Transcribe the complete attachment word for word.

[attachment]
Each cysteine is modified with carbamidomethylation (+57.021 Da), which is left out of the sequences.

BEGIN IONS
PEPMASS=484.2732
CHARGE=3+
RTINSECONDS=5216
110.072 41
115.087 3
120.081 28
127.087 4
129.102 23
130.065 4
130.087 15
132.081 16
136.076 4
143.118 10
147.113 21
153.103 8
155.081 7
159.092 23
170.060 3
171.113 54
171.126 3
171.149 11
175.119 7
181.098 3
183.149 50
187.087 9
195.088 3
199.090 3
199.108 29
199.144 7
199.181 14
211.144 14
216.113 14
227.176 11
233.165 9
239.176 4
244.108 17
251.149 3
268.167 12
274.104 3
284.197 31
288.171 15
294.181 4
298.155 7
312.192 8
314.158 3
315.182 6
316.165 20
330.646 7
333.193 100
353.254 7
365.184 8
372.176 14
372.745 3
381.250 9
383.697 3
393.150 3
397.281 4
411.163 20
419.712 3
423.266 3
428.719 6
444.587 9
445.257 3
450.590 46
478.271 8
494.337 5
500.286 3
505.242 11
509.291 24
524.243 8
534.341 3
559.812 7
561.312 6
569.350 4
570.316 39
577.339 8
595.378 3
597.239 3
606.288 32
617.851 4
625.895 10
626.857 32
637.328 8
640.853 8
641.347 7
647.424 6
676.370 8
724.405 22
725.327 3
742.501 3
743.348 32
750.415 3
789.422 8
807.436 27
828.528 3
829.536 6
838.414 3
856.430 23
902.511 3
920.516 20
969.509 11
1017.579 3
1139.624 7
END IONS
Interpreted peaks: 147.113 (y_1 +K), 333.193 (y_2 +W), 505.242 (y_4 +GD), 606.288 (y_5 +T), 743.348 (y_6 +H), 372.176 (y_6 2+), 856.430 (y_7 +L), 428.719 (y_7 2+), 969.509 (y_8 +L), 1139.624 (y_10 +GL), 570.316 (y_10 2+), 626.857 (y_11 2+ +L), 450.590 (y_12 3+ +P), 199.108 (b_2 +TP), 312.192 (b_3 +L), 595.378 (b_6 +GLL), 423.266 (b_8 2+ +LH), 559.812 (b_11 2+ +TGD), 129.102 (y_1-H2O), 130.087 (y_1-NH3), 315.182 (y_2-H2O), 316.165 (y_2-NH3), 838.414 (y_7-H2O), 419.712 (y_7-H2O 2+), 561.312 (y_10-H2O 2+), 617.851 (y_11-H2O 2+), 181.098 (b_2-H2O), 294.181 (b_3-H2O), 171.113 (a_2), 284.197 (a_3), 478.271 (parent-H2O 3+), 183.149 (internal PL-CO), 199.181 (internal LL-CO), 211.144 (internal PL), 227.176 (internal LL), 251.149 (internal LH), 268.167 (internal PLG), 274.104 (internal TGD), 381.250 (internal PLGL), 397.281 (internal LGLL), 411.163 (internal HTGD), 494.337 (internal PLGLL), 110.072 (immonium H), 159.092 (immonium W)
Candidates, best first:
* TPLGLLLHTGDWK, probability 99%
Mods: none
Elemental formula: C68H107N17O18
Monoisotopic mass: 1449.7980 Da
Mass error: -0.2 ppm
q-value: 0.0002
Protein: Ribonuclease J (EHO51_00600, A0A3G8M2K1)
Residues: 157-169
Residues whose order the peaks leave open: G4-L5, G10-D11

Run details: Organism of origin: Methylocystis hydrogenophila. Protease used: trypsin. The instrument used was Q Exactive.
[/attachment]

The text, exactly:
Each cysteine is modified with carbamidomethylation (+57.021 Da), which is left out of the sequences.

BEGIN IONS
PEPMASS=484.2732
CHARGE=3+
RTINSECONDS=5216
110.072 41
115.087 3
120.081 28
127.087 4
129.102 23
130.065 4
130.087 15
132.081 16
136.076 4
143.118 10
147.113 21
153.103 8
155.081 7
159.092 23
170.060 3
171.113 54
171.126 3
171.149 11
175.119 7
181.098 3
183.149 50
187.087 9
195.088 3
199.090 3
199.108 29
199.144 7
199.181 14
211.144 14
216.113 14
227.176 11
233.165 9
239.176 4
244.108 17
251.149 3
268.167 12
274.104 3
284.197 31
288.171 15
294.181 4
298.155 7
312.192 8
314.158 3
315.182 6
316.165 20
330.646 7
333.193 100
353.254 7
365.184 8
372.176 14
372.745 3
381.250 9
383.697 3
393.150 3
397.281 4
411.163 20
419.712 3
423.266 3
428.719 6
444.587 9
445.257 3
450.590 46
478.271 8
494.337 5
500.286 3
505.242 11
509.291 24
524.243 8
534.341 3
559.812 7
561.312 6
569.350 4
570.316 39
577.339 8
595.378 3
597.239 3
606.288 32
617.851 4
625.895 10
626.857 32
637.328 8
640.853 8
641.347 7
647.424 6
676.370 8
724.405 22
725.327 3
742.501 3
743.348 32
750.415 3
789.422 8
807.436 27
828.528 3
829.536 6
838.414 3
856.430 23
902.511 3
920.516 20
969.509 11
1017.579 3
1139.624 7
END IONS
Interpreted peaks: 147.113 (y_1 +K), 333.193 (y_2 +W), 505.242 (y_4 +GD), 606.288 (y_5 +T), 743.348 (y_6 +H), 372.176 (y_6 2+), 856.430 (y_7 +L), 428.719 (y_7 2+), 969.509 (y_8 +L), 1139.624 (y_10 +GL), 570.316 (y_10 2+), 626.857 (y_11 2+ +L), 450.590 (y_12 3+ +P), 199.108 (b_2 +TP), 312.192 (b_3 +L), 595.378 (b_6 +GLL), 423.266 (b_8 2+ +LH), 559.812 (b_11 2+ +TGD), 129.102 (y_1-H2O), 130.087 (y_1-NH3), 315.182 (y_2-H2O), 316.165 (y_2-NH3), 838.414 (y_7-H2O), 419.712 (y_7-H2O 2+), 561.312 (y_10-H2O 2+), 617.851 (y_11-H2O 2+), 181.098 (b_2-H2O), 294.181 (b_3-H2O), 171.113 (a_2), 284.197 (a_3), 478.271 (parent-H2O 3+), 183.149 (internal PL-CO), 199.181 (internal LL-CO), 211.144 (internal PL), 227.176 (internal LL), 251.149 (internal LH), 268.167 (internal PLG), 274.104 (internal TGD), 381.250 (internal PLGL), 397.281 (internal LGLL), 411.163 (internal HTGD), 494.337 (internal PLGLL), 110.072 (immonium H), 159.092 (immonium W)
Candidates, best first:
* TPLGLLLHTGDWK, probability 99%
Mods: none
Elemental formula: C68H107N17O18
Monoisotopic mass: 1449.7980 Da
Mass error: -0.2 ppm
q-value: 0.0002
Protein: Ribonuclease J (EHO51_00600, A0A3G8M2K1)
Residues: 157-169
Residues whose order the peaks leave open: G4-L5, G10-D11

Run details: Organism of origin: Methylocystis hydrogenophila. Protease used: trypsin. The instrument used was Q Exactive.